Frogs (Ribbit) at AMNH
Frogs: they come in
all sizes and shapes, and live in all types of habitats from
jungle wetlands to parched deserts. Frogs have captivated
the imagination of people throughout the centuries. Did you
know that frogs can live as long as 20 years or more? That
they drink through the skin of their bellies? That the world’s largest frog, the goliath frog
of West Africa, can grow to 15 inches and weigh up to 7 pounds,
the weight of a newborn infant? And that some frogs are so
poisonous, they can kill a human. Now through October 3, 2004,
people have the chance to learn more about frogs at the American
Museum of Natural History’s new exhibit, Frogs: A
Chorus of Colors. This enchanting new exhibition features over 200 live
frogs from 17 countries. The frogs have been gathered from
as far away as Argentina, Brazil, China, Kenya, Nicaragua,
Russia, Suriname, and Viet Nam. The exhibit explores the evolution
and biology of frogs, notes their important role as a barometer
to changes in the ecosystem, and discusses how they are being
used in scientific studies.
The museum has re-created
the habitat of different frogs, from tropical wetlands to
deserts. In addition to frog habitats, the museum has created
interactive stations throughout the exhibit where people
can activate recordings of frog calls, and view videos of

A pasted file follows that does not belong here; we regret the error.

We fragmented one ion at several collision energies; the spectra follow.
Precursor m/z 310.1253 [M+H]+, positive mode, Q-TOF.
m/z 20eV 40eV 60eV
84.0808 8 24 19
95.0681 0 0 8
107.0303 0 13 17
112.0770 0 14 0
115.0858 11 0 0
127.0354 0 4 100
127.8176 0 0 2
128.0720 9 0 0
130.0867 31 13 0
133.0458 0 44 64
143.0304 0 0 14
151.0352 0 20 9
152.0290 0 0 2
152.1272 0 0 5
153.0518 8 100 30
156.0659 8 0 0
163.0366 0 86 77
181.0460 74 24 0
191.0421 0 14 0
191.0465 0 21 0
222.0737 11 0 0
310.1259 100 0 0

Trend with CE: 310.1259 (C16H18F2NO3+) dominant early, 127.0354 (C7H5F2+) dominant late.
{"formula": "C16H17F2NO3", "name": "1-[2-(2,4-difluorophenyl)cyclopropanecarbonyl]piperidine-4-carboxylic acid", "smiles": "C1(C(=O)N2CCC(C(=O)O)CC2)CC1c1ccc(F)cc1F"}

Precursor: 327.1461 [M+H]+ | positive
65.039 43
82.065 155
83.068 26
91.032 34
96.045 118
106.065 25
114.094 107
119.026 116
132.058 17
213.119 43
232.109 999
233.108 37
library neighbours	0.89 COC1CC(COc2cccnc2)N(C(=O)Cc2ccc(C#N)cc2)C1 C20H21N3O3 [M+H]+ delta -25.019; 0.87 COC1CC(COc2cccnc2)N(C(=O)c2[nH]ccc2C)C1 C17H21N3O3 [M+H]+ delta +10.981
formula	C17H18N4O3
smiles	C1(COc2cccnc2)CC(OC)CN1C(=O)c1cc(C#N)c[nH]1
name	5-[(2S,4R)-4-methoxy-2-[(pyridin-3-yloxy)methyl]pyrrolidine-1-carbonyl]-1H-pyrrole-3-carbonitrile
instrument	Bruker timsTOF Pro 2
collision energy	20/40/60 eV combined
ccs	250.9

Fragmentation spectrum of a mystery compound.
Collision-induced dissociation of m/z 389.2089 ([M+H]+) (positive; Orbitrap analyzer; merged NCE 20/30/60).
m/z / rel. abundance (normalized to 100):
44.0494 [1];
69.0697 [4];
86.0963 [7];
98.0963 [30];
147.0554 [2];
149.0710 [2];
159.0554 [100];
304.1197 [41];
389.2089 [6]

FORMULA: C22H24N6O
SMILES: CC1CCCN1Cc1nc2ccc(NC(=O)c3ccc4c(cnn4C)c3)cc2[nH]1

frogs eating and jumping. The centerpiece of the exhibition
features a 110 cubic foot vivarium that encases over 75 poisonous frogs.
Most of these frogs can be identified by their bright colors
that warn predators of their toxic skins, making this enclosure
a vibrant array of neon reds, blacks, and gold colors.
The exhibit explains
the importance of frogs to our society. Frogs have been a
valuable food source for many impoverished nations. They
have also become a delicacy for many developed countries.
In the U.S. alone, over 1.25 million pounds of frogs legs
are imported every year. Frogs are proving to be a valuable
source of medical care. Scientists studying frog toxins are
discovering they can be applied in human medicine to treat
such ailments as heart disease, depression, skin and colon
cancer, and even Alzheimer’s. One poisonous frog
from Ecuador and Peru has even been found to secrete a painkiller
called eipibatideine that is 200 times more powerful than morphine
and appears to be non-addictive.
In addition to the exhibit,
the American Museum Of Natural History is presenting a series
of lectures on frogs, covering everything from frog songs,
to extreme frogs—cannibalistic
frogs, dart poison frogs, and frogs that exist in the desert.
There are two children’s workshops—one on frog
wire sculptures, and on the metamorphoses of tadpole to frog.
The Museum is also opening The Frog Shop that offers an array
of fun frog-themed merchandise including bath accessories,
housewares, novelty toys, and books and CDs.#